The Power of Duff Comes To Texas (in Spanish)
Texas newscaster Michelle Valles and Charles Duff from The Power of Duff have a lot more in common than their day job. Like Charlie, Michelle found herself in the middle of a controversy when her popular sign off phrase “Goodbye and hasta mañana” created waves of support and dissent in the city of Austin, Texas. The job of any broadcast journalist is to connect to their audience. As much as they can provide objective reporting and commentary, they also need to appeal to a larger audience with an aura of familiarity and trust, and often, a local journalist becomes an informal symbol of the community to which they are broadcasting. Each journalist discovers a way in which to inject their reporting with a personal trademark that differentiates them. But what happens when they infuse parts of their personality that their audience does not respond to?
Michelle’s Spanish sign-off quickly became a debated choice and elicited a divided response from her viewers. Some greeted her warmly while she walked on the street; others wanted her to stop immediately. When you are “on-air,” the potential to influence and reach millions of people is a given, but in order to maintain that power, you must meet the expectations of your audience. For Michelle, this meant she had to adapt herself to conform to whatever form of “Latinidad” her audience was used to.
Michelle shares her experience navigating the broadcast world as a Latina in this clip from HBO Latino series Habla Texas:
Michelle poses an interesting question halfway through the clip: “Why does her speaking Spanish on-air make people so angry?” What, specifically, is it about Spanish that creates such an immediate and aggressive uproar? Similar questions arise in Stephen Belber’s The Power of Duff. When long-time broadcast journalist Charlie Duff begins offering public prayers for his deceased father and those in need, he divides his town into believers and skeptics. Michelle and Charlie serve as an example of the media’s widespread power as a polarizing force in the United States and reveal interesting aspects of American culture, whether about the relationship to faith and religion as is the case with Charlie’s on-air prayers, or the increasing presence of Latinos in the United States with Michelle Valles’ “hasta mañana.”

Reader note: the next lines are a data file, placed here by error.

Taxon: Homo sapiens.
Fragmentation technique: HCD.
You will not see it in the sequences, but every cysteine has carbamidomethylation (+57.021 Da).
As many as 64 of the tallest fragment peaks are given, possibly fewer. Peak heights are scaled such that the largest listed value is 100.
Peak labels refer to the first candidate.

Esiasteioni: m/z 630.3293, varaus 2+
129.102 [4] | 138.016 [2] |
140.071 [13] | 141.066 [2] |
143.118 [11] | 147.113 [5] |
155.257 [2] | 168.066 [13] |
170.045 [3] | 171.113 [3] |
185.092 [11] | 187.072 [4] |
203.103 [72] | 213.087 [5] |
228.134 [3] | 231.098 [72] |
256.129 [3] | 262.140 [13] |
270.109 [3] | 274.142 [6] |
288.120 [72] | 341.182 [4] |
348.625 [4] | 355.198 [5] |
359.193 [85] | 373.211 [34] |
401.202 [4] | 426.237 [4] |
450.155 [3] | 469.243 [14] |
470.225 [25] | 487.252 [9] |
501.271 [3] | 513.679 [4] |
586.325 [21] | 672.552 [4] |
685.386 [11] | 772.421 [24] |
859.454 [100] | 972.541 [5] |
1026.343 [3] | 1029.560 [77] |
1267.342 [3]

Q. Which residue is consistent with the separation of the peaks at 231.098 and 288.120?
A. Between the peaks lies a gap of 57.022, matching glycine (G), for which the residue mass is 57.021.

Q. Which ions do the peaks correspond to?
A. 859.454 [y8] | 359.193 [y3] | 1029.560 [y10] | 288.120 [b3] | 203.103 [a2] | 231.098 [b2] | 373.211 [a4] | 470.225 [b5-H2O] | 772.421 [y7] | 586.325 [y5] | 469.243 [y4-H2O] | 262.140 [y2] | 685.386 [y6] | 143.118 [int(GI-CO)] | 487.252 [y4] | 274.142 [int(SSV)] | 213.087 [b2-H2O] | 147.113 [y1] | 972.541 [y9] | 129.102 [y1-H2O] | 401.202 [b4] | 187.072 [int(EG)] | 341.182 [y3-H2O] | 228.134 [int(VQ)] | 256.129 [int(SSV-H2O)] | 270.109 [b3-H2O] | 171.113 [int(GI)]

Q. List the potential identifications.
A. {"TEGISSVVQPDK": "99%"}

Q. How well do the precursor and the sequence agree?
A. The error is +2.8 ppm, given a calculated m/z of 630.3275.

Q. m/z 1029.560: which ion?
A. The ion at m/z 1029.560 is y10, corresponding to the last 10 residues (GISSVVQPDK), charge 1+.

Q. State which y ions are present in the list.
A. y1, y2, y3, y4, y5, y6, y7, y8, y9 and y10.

These events beg the questions: should we interpret everything “on-air” as a political statement? When on-air personalities like Charlie and Michelle decide to make a personal decision on a public stage does it immediately become a political statement or is there a distinction that makes them one? What do you think? Join the conversation below.